Lithuania’s support for Belarusian people protesting against Alexander Lukashenko’s regime has prompted an increase in disinformation activity, according to the country’s Defence Ministry.
In August, the Lithuanian Armed Forces recorded more than 200 cases of false information targeting the country – a significantly higher number than usual. Most of the attacks were connected to the events in Belarus.
One of the new narratives picked up by the Strategic Communications Department, which monitors disinformation and cyberattacks in the country, alleged that Lithuania was meddling in the internal affairs of Belarus.
According to the Lithuanian Armed Forces, hostile websites published articles accusing Lithuania and Poland of instigating unrest in Belarus, claiming that the two countries received US orders to start the “bloody revolution”.
Other stories falsely stated that Lithuania and Poland were on the quest to reconquer their historical territories.
The Lithuanian military recorded the greatest disinformation activity on August 9–11, immediately following the Belarusian presidential election that saw Alexander Lukashenko declare victory.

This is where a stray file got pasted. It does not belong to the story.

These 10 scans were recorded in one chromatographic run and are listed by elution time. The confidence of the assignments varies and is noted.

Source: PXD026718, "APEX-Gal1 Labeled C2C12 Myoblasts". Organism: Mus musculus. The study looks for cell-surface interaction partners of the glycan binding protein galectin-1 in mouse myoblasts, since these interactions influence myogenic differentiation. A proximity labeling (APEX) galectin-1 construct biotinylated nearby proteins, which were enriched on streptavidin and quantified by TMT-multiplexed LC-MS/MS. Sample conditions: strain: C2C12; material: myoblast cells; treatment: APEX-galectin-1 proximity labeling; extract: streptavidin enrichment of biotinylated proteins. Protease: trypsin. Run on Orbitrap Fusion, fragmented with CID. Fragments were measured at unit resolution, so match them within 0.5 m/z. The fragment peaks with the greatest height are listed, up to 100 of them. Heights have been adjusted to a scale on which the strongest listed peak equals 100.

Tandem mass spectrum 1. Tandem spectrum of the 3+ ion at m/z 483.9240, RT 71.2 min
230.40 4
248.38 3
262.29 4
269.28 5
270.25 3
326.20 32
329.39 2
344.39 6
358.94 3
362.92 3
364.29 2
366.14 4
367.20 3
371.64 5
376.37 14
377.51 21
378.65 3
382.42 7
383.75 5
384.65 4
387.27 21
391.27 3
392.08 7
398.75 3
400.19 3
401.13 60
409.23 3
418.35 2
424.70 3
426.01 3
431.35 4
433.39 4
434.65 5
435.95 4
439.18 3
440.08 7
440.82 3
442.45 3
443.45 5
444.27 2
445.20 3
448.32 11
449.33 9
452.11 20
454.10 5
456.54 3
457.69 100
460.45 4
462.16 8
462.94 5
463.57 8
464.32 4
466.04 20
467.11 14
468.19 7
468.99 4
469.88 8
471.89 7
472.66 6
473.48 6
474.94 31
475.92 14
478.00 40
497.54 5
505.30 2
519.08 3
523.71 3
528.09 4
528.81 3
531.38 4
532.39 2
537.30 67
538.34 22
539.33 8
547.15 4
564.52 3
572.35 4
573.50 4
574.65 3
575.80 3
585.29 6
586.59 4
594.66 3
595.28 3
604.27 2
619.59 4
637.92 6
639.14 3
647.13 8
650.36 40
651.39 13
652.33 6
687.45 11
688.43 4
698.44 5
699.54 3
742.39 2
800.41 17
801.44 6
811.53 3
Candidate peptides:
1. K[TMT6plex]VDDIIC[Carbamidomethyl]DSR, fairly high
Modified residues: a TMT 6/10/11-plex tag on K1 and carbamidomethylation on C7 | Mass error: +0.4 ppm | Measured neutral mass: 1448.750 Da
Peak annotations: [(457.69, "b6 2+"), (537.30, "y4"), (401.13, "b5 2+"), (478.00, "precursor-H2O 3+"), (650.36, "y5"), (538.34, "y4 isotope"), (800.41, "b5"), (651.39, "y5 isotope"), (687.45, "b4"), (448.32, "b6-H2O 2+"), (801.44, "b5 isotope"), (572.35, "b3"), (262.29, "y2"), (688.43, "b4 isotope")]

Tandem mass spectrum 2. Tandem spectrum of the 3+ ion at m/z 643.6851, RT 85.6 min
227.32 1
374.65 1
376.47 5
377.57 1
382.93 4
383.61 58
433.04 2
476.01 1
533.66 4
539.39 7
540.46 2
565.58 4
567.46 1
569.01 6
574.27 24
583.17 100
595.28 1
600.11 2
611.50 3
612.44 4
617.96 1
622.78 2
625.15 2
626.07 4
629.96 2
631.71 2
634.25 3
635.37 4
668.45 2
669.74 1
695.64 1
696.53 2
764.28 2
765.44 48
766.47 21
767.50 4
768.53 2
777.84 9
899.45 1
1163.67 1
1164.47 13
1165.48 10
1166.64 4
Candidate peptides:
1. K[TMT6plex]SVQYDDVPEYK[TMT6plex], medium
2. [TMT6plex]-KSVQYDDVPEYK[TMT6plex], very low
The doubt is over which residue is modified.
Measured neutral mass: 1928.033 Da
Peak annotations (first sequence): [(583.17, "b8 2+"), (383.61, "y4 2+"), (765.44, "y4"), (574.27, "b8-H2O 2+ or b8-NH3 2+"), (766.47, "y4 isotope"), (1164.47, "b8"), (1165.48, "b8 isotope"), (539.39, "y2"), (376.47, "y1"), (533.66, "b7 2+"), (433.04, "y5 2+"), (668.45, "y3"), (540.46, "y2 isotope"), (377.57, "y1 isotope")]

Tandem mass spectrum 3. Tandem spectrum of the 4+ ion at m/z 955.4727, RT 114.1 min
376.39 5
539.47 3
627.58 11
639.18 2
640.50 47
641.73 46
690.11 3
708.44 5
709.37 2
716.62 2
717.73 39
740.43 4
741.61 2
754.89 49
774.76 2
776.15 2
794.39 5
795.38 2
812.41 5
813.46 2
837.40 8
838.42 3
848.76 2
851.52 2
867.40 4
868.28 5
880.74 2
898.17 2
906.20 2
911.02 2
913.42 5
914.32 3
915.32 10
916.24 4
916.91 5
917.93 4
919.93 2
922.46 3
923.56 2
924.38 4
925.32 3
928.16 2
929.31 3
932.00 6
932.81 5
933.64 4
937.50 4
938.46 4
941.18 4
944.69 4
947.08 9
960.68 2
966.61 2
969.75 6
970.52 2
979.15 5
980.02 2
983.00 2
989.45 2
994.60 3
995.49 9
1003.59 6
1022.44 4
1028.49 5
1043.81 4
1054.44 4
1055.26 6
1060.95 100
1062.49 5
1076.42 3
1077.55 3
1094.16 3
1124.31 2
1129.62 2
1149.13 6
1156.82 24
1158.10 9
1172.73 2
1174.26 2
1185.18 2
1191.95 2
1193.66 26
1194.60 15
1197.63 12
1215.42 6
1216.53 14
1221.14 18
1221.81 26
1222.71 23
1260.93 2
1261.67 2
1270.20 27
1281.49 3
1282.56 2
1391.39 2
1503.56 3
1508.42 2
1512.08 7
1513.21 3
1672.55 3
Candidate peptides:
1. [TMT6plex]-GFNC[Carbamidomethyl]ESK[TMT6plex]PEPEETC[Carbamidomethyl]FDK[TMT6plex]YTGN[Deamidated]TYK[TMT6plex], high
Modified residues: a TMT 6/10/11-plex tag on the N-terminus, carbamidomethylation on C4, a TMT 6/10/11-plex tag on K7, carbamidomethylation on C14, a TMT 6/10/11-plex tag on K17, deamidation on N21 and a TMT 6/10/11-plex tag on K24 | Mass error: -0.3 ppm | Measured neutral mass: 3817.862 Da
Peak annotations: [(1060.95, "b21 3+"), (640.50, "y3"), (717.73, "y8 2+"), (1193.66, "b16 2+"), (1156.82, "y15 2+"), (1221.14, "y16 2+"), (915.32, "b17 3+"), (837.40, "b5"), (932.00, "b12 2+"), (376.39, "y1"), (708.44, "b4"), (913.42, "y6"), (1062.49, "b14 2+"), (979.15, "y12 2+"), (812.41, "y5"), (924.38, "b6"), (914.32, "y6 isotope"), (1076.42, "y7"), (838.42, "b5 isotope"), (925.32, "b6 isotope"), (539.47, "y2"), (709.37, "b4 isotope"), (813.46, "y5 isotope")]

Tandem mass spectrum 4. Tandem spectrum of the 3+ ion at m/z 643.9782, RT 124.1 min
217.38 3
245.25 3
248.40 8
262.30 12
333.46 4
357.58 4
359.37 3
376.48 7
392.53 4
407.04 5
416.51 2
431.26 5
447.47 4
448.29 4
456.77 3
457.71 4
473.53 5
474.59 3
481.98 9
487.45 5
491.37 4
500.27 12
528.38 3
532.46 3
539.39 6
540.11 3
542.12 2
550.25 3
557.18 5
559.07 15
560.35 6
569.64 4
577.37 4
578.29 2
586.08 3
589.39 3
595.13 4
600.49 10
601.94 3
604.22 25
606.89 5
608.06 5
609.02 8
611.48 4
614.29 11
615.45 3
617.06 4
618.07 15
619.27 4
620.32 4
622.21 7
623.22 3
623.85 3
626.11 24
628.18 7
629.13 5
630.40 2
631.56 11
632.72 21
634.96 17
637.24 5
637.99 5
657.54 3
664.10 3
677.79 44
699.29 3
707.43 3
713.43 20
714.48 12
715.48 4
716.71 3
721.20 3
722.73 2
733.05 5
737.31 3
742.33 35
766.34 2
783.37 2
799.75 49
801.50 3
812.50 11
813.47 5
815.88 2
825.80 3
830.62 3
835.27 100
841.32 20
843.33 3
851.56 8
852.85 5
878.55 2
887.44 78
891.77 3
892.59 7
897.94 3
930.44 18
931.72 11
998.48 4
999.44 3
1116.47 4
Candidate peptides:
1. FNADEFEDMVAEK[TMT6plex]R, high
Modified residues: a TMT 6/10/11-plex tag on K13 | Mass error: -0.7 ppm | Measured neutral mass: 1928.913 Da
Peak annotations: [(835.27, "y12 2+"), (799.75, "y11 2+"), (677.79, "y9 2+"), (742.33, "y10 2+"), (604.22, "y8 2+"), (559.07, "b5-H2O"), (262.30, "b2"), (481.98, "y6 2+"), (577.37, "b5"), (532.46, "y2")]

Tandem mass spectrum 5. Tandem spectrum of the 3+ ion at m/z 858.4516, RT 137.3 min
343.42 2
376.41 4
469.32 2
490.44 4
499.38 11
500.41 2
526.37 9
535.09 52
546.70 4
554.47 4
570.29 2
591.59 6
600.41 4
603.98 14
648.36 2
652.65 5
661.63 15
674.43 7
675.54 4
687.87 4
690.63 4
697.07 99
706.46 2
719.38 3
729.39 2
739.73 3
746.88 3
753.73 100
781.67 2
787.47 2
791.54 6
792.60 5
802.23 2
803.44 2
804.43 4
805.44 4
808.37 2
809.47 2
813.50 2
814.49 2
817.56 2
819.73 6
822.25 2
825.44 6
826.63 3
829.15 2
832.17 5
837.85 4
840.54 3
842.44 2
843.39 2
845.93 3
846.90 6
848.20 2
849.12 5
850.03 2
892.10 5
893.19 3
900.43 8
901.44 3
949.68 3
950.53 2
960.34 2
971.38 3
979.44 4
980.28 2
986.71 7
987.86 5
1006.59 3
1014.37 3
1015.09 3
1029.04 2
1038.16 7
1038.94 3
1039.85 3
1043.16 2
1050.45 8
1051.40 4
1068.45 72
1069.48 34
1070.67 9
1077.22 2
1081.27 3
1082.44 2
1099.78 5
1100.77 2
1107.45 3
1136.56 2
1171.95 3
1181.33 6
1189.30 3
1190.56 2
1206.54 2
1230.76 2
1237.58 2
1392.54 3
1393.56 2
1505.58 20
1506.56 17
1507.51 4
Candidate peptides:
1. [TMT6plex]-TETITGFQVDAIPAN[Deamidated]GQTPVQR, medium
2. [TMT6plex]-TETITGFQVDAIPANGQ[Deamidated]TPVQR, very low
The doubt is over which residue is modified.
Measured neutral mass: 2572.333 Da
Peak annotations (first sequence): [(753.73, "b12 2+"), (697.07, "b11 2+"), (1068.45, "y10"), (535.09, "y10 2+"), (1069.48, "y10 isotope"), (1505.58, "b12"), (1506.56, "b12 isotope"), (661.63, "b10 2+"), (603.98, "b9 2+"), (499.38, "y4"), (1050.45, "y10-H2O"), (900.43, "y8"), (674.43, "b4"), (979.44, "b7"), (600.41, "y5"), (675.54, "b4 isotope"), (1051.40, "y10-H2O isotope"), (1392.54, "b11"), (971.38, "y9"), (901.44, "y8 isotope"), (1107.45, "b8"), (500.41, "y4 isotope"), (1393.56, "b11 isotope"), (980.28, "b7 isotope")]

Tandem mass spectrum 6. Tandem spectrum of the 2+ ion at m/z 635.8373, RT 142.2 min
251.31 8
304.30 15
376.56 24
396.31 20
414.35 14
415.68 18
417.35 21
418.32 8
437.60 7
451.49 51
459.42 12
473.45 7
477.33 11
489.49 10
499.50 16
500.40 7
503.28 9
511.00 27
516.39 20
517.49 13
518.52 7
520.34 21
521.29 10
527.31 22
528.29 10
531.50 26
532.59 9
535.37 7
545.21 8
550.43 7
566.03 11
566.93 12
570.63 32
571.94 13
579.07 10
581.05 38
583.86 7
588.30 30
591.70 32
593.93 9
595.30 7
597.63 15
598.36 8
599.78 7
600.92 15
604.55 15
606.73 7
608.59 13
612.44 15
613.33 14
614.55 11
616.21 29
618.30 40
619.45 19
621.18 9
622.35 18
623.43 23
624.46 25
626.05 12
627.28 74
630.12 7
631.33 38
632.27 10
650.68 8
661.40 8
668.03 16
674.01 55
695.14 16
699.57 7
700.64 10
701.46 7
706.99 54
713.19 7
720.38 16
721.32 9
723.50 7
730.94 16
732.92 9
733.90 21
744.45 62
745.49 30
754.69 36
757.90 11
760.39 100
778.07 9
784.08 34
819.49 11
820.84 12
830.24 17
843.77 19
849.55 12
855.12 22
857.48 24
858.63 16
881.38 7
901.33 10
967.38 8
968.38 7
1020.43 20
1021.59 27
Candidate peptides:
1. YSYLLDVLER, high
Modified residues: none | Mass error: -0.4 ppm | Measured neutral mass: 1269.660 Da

Mass protests erupted across the country, which the regime aimed to suppress by force. On August 10, the presidents of Lithuania and Poland urged the Belarusian regime to end the violence against protesters, which resulted in information attacks.
The second wave of disinformation came on August 23–28 with the start of the Freedom Way demonstration, when thousands of people in Lithuania linked hands from Vilnius to the Belarusian border to express solidarity with protesters in the neighbouring country.
Read more: ‘Zhyve Belarus’. Lithuanian president joins human chain event to show solidarity
The most common story alleged that the air balloons launched into the sky during the event carried surveillance devices to spy on military exercises in Belarus.
Read more: Belarus says military helicopters 'stopped' Lithuanian balloons during Freedom Way
The August 17–25 military exercise near Grodno in Belarus also contributed to the rise of disinformation due to Lukashenko’s false claims of increased NATO activity in Poland and Lithuania.
At the end of the month, Lukashenko threatened to divert Belarusian exports away from the Klaipėda port. The false stories then escalated the narrative that Lithuania was a victim of Russophobia and would be hit with serious economic consequences if the trade stopped.
Another popular story falsely accused Americans and Lithuanians of training protest organisers in Lithuania.
Read more: No disruption to Belarusian cargo transit via Lithuania despite Lukashenko's threats